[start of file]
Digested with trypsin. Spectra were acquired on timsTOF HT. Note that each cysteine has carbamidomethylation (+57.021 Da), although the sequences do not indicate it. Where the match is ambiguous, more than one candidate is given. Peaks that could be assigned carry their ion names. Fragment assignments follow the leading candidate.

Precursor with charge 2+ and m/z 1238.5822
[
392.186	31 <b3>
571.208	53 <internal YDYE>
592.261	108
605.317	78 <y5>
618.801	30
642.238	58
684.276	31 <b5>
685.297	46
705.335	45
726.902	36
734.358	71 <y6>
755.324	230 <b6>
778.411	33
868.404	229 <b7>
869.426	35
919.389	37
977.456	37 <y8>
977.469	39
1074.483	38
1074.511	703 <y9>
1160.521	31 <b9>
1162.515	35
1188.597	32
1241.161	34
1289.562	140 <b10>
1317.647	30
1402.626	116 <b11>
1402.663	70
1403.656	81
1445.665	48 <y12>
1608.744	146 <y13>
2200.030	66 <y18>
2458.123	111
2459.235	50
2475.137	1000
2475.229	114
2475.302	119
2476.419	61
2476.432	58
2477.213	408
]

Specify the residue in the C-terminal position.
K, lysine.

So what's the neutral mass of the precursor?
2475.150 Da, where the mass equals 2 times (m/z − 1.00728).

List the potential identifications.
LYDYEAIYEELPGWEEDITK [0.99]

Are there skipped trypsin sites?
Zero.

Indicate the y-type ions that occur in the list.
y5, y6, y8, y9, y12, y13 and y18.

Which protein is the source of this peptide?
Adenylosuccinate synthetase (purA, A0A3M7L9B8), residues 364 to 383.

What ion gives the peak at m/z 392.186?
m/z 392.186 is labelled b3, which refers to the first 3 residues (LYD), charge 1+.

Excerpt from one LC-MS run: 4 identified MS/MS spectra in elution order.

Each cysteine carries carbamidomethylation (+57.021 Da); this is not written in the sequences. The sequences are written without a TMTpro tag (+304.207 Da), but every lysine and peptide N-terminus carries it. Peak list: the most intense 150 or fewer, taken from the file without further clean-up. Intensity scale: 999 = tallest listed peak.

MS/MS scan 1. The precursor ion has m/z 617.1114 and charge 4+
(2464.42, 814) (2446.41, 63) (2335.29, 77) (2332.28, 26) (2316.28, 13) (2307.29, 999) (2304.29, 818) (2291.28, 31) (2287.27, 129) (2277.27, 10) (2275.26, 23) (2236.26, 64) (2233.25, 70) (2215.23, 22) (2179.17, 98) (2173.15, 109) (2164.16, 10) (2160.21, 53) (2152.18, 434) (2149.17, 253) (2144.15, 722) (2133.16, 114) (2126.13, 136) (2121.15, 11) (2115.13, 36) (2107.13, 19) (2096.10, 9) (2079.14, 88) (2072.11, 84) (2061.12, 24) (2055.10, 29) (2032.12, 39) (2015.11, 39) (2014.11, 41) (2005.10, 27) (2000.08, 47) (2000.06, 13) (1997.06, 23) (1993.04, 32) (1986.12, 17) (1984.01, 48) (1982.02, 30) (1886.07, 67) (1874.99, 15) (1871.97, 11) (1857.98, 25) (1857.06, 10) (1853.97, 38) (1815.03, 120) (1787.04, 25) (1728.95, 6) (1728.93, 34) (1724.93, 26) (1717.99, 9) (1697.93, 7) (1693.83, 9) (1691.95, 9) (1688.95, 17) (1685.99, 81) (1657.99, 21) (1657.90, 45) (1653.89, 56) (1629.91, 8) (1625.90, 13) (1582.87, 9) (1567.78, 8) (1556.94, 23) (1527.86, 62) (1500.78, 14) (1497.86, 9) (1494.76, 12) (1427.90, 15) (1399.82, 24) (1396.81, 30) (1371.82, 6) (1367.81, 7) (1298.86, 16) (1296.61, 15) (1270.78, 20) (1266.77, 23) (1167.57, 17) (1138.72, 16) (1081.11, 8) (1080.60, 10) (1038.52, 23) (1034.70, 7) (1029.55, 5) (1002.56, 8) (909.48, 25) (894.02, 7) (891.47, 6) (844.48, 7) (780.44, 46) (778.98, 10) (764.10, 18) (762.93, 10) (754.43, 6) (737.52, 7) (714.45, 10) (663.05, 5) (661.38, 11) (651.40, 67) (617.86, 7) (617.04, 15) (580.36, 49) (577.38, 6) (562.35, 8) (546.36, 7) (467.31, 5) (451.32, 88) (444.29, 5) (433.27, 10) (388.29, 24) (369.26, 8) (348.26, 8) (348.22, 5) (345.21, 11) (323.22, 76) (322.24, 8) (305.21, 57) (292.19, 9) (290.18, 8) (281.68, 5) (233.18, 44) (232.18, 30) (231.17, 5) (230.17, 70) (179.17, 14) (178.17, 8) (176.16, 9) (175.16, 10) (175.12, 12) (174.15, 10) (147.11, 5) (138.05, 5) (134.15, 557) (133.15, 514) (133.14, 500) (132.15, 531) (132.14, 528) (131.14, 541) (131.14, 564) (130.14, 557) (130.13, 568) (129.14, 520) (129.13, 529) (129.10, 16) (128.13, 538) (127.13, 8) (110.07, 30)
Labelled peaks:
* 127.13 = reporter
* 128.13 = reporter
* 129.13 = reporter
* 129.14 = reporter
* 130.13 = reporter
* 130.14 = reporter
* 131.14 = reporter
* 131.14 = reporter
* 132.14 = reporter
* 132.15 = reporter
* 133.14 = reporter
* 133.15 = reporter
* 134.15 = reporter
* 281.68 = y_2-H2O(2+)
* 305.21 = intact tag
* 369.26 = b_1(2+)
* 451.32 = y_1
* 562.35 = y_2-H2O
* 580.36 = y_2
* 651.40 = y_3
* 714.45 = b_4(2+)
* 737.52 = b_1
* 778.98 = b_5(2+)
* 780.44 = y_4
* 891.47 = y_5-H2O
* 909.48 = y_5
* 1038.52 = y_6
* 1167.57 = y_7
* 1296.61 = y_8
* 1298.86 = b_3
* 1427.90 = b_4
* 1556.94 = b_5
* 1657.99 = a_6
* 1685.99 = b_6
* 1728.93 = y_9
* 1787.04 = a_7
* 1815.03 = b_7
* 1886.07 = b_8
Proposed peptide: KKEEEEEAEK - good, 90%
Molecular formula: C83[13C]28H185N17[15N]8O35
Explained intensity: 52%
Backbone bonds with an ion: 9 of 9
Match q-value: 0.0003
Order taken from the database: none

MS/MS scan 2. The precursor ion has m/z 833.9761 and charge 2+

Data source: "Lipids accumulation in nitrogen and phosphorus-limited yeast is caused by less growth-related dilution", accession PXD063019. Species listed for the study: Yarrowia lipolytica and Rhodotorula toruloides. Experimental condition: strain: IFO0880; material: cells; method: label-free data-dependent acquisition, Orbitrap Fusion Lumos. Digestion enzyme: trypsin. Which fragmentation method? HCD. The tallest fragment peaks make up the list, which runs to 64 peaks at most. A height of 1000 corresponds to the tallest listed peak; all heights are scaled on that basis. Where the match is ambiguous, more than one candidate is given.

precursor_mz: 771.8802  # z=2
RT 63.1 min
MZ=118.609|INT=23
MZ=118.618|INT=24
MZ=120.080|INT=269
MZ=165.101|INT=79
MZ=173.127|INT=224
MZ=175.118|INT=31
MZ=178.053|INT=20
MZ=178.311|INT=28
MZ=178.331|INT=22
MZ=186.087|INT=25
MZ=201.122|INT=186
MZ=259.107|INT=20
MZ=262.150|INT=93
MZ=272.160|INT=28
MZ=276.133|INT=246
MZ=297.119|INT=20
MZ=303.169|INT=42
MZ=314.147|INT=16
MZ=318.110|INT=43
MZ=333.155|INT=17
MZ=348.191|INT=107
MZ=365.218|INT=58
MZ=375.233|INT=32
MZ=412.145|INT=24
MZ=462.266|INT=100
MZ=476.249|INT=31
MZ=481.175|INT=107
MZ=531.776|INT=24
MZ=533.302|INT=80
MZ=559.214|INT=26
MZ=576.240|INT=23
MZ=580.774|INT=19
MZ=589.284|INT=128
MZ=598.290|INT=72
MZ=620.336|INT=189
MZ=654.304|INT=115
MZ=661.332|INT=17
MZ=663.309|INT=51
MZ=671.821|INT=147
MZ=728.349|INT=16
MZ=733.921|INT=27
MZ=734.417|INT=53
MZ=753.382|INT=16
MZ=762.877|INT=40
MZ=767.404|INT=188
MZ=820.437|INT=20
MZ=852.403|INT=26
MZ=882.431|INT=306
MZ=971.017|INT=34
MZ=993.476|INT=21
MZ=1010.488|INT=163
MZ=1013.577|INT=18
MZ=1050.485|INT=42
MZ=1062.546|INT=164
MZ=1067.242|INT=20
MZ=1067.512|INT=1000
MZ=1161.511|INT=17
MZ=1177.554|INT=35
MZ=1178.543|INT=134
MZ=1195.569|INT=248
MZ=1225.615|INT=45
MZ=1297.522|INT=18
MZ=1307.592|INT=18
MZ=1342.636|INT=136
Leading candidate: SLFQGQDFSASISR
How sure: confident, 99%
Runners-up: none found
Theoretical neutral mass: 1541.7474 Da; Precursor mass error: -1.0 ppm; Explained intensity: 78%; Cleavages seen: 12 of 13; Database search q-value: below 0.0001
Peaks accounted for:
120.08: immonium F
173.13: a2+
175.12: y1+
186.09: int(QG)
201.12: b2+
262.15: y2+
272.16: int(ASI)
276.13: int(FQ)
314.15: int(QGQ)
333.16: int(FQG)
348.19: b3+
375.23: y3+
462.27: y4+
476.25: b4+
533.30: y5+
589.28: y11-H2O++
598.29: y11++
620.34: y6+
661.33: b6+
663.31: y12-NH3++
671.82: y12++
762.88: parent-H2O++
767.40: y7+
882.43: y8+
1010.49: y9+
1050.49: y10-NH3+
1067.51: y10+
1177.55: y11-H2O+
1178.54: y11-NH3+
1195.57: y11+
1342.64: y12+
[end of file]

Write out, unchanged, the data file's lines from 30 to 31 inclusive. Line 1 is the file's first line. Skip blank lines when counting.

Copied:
1402.626	116 <b11>
1402.663	70